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Claims(12)
What is claimed is:
1. In a collapsible transport and stationary table for a case enclosed machine comprising in combination:
a case enclosing said machine;
a support frame for fastening to the bottom of said case;
a fulcrum pivot on said support frame;
a first pivotal frame member for pivoting with respect to said fulcrum pivot having a ground engaging attachment at one end and pivotal attachment to said fulcrum at the other end;
a second pivotal frame member for pivoting with respect to said fulcrum pivot having a ground engaging attachment at one end and pivotal attachment to said fulcrum at the other end;
locking means attached between said first and second pivotal frame members permitting said first and second frame pivotal frame members to be placed over one another in a first relative co-planar position with respect to said case and allow said members to be moved to and maintain a locked spaced apart A-frame disposition relative to said fulcrum between said first and second pivotal frame members with said first pivotal frame member defining one side of said A-frame and said second pivotal member defining said opposite side of said A-frame, and said locking means disposed horizontally therebetween;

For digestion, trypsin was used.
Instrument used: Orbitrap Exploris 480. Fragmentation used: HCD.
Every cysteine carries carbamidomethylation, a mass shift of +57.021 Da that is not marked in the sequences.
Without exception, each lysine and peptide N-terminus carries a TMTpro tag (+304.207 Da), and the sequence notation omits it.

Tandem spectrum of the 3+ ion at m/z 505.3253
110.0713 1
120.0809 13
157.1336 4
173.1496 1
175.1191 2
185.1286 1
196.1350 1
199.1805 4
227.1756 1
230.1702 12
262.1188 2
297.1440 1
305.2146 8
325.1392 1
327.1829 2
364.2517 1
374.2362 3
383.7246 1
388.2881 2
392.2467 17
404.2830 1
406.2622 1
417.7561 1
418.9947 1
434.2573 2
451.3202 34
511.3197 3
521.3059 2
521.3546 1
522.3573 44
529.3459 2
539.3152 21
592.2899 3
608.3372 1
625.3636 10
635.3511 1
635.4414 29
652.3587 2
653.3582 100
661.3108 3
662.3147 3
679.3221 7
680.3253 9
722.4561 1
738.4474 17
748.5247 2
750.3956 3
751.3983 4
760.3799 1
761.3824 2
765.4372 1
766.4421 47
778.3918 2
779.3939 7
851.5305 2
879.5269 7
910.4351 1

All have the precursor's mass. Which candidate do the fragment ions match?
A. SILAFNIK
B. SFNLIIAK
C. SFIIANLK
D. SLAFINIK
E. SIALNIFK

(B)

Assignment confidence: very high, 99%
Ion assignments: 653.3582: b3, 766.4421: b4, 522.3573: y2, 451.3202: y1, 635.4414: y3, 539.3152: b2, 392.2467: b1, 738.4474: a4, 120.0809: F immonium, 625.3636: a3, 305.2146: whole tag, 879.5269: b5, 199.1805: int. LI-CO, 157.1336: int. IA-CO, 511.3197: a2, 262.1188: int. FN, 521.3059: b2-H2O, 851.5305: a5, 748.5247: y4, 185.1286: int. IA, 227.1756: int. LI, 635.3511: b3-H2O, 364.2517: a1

said support frame pivotal on said locked spaced apart A-frame about said fulcrum between a first position on one side of said A-frame where said support frame member leans on said one side of said A-frame and to a second position on said opposite side of said A-frame where said frame member leans on said opposite side of said A-frame;
leg frame means pivotally attached to said support frame whereby said leg frame means is pivoted away from said support frame when said support frame is on the opposite side of said A-frame; and,
means for locking said leg frame means into place to dispose said frame in a horizontal disposition whereby said case on said frame is disposed in a horizontal position.